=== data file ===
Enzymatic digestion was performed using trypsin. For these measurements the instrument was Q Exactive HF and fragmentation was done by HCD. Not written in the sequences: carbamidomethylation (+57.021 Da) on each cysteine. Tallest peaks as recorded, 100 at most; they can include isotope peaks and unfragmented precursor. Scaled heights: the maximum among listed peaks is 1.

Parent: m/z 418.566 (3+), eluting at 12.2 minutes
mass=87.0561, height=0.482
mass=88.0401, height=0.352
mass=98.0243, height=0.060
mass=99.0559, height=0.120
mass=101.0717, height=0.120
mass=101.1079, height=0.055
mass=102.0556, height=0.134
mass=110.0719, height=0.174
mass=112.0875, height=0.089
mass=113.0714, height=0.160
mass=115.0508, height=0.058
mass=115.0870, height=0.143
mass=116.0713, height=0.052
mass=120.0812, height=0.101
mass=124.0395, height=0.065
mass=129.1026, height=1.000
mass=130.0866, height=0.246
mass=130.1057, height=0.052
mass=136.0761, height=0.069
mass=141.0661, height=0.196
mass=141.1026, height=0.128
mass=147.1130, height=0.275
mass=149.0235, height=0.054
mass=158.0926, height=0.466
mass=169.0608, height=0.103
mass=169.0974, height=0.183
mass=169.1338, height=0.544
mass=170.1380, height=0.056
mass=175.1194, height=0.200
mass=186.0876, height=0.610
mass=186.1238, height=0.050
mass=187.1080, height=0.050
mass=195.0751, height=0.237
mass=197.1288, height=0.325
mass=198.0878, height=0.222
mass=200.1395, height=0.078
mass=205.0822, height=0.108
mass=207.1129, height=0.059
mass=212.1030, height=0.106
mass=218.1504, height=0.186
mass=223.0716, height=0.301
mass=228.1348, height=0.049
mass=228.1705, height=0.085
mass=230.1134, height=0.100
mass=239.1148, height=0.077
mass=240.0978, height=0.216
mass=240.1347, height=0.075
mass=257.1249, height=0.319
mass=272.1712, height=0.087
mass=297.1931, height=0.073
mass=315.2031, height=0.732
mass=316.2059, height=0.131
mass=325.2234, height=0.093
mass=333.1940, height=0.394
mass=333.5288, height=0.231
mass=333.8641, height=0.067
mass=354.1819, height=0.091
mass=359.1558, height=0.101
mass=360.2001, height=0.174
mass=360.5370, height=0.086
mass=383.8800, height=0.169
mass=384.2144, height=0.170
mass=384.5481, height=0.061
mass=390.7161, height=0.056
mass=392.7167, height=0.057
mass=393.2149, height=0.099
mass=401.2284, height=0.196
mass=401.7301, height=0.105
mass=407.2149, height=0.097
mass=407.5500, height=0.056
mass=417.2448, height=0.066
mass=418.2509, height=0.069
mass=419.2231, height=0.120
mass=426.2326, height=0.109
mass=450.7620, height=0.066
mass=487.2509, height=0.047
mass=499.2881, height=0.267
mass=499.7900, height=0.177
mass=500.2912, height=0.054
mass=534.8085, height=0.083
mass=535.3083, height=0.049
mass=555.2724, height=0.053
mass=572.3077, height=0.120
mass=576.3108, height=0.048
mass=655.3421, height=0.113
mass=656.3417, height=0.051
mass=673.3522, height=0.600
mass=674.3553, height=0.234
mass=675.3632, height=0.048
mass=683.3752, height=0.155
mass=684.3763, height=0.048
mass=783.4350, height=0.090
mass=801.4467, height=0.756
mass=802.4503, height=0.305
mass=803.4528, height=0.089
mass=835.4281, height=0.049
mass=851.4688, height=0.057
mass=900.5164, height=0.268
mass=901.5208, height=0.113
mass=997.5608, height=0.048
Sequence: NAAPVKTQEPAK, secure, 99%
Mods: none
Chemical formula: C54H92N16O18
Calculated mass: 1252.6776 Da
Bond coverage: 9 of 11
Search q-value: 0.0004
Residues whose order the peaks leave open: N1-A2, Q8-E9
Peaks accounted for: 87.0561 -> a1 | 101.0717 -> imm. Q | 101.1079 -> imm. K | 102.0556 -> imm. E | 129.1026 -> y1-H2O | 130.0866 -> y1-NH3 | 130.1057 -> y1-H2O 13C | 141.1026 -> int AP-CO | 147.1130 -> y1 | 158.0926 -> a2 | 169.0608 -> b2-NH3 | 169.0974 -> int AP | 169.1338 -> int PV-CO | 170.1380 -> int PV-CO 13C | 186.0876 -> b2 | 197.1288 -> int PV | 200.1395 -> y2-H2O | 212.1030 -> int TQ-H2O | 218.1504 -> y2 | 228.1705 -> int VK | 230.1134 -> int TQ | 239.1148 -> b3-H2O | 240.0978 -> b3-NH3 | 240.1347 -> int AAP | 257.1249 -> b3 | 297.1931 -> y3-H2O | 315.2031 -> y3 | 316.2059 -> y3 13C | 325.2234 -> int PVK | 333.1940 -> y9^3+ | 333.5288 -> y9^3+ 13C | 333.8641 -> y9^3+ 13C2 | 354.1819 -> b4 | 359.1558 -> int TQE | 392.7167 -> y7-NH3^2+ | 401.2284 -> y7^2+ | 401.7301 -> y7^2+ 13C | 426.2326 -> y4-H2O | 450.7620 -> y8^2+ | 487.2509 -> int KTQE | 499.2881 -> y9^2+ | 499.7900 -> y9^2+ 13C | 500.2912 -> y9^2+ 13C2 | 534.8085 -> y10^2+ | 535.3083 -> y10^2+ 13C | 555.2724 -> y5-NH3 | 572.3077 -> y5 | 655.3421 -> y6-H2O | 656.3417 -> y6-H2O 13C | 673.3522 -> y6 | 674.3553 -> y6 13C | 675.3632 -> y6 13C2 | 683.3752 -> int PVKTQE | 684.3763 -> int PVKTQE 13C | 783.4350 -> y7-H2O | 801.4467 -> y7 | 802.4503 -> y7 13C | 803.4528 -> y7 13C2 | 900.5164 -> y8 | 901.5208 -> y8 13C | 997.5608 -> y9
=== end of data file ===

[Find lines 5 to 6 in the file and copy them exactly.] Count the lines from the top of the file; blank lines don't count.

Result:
mass=98.0243, height=0.060
mass=99.0559, height=0.120